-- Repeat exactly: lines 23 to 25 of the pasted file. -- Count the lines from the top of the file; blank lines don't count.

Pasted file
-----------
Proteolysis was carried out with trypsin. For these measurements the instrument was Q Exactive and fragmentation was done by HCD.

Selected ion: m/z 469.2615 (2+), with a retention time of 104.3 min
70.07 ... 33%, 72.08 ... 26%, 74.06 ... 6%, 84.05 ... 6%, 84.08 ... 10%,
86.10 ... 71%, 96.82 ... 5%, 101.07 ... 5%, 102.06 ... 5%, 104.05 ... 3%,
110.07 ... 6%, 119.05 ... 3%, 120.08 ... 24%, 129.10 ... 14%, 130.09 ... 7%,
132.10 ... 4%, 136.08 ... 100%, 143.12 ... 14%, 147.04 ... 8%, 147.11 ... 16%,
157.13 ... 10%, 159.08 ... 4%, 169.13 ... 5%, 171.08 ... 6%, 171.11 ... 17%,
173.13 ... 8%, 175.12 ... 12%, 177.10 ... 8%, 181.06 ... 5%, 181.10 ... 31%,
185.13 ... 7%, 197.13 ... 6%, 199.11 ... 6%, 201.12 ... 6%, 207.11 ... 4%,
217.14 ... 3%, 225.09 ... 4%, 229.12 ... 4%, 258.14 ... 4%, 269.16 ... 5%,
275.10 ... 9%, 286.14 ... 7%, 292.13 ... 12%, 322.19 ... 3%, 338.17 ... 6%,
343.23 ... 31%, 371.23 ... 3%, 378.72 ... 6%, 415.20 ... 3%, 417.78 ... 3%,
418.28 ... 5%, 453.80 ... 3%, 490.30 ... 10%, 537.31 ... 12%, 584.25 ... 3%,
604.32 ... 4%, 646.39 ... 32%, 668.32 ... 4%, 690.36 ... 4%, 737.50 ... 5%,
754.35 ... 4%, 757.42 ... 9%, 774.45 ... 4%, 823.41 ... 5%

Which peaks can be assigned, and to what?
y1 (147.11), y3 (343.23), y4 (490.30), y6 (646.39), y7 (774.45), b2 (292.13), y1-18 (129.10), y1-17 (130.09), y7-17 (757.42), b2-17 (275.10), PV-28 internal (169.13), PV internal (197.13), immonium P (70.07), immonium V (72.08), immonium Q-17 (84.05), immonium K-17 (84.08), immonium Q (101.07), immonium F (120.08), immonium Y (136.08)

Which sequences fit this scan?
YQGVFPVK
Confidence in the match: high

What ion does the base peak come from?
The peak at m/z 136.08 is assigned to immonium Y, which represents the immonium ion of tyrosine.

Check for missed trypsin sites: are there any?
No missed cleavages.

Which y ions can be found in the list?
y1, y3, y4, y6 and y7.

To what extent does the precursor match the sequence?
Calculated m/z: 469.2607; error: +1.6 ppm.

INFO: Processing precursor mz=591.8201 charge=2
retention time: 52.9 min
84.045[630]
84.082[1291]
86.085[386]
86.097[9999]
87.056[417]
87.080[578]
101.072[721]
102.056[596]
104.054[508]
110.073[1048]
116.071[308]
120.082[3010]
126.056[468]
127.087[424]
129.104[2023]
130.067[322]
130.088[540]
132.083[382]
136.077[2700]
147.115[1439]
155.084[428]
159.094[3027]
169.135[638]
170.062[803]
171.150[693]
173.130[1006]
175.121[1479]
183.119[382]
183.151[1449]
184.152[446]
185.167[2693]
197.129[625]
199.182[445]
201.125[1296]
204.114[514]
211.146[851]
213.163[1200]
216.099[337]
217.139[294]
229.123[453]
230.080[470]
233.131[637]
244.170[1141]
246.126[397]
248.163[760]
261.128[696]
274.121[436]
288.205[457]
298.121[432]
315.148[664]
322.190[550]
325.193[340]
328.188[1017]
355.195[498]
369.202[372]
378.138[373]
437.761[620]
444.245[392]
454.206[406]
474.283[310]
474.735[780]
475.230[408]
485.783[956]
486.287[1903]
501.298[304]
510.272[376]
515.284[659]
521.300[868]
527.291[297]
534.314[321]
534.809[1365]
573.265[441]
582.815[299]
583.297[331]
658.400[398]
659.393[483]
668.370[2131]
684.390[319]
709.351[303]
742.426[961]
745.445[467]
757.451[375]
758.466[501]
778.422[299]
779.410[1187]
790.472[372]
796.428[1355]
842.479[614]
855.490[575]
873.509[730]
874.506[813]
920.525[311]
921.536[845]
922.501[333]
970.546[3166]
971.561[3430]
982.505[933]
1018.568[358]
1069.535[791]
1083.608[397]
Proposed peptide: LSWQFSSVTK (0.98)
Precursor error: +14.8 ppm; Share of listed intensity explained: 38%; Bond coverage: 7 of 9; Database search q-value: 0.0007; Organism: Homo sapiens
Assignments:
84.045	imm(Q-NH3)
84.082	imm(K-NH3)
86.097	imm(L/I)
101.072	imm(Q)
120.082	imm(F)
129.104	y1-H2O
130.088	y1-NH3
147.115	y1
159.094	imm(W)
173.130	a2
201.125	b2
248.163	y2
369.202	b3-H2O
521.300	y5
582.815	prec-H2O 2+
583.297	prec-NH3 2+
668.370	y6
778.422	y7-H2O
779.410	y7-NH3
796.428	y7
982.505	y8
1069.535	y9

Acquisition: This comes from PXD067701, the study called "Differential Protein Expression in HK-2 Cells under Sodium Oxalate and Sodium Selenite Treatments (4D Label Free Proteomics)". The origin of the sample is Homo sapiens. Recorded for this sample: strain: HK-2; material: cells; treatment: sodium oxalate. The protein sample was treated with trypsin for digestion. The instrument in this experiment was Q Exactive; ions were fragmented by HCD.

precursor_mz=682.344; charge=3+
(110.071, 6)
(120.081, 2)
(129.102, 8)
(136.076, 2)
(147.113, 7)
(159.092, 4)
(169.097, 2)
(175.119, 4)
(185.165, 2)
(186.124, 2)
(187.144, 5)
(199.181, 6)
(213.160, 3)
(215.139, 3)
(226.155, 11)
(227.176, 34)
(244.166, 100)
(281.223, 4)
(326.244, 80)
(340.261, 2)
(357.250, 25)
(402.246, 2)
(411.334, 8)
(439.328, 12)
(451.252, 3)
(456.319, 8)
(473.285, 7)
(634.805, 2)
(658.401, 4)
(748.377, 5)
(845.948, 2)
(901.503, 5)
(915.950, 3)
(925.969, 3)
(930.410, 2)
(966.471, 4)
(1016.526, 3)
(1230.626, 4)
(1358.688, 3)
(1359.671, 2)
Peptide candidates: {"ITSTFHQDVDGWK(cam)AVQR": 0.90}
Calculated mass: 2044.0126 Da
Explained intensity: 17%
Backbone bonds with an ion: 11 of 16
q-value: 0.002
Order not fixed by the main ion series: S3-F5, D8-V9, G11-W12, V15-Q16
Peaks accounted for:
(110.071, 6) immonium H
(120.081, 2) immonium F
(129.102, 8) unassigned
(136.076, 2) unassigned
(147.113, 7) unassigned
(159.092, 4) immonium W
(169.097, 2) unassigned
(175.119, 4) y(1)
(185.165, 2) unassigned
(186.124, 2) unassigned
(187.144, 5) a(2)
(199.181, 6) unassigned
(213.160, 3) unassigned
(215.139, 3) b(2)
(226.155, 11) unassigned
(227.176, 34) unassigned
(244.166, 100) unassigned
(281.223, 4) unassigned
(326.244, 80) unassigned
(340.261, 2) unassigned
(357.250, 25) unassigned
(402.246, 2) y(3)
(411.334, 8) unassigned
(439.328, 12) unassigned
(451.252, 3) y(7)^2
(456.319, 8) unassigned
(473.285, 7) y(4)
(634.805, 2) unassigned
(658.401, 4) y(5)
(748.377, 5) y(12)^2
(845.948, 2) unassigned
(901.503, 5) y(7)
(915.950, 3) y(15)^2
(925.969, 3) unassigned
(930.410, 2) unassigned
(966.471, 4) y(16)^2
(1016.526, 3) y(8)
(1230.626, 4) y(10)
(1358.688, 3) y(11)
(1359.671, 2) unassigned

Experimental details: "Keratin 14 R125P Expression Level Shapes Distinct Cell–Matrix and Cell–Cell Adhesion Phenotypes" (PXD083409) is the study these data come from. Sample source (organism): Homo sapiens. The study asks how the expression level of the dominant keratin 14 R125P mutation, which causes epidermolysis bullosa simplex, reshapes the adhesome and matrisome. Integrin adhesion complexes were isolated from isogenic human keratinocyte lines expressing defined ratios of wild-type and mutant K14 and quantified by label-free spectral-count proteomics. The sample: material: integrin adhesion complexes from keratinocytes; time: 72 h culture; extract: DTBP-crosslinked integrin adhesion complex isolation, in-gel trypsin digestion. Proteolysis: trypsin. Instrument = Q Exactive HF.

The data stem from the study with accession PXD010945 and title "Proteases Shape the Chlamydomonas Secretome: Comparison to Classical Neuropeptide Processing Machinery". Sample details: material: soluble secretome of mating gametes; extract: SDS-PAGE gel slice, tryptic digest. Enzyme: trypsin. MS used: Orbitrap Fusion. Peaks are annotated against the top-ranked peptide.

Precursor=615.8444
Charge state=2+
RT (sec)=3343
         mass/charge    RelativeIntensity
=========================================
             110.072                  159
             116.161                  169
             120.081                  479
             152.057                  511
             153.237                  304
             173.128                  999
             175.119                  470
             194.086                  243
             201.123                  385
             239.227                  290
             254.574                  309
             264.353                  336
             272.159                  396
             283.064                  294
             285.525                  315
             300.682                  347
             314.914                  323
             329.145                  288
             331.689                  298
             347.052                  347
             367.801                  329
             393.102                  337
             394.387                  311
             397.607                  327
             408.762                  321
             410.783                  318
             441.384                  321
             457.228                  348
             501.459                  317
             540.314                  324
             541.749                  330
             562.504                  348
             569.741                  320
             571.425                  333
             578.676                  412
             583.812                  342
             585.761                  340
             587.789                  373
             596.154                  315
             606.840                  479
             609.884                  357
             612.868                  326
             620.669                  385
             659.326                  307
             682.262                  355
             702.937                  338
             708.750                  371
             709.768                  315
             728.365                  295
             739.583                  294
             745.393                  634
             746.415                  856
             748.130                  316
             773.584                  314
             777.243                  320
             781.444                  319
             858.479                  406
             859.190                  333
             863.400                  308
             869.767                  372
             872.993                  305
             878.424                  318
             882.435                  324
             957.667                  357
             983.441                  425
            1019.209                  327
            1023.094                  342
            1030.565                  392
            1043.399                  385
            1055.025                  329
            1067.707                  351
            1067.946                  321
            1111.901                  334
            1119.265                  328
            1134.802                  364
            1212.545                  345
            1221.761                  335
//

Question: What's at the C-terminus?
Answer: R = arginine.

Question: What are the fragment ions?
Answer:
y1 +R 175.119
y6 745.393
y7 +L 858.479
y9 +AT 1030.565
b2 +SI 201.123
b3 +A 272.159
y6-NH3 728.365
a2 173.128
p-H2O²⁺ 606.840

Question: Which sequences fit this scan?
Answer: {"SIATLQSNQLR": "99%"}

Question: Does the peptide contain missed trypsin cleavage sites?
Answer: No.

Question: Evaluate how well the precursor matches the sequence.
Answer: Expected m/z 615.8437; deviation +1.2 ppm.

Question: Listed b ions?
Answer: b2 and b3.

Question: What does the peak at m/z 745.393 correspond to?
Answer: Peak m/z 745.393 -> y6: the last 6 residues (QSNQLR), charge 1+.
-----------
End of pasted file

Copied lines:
Check for missed trypsin sites: are there any?
No missed cleavages.

Which y ions can be found in the list?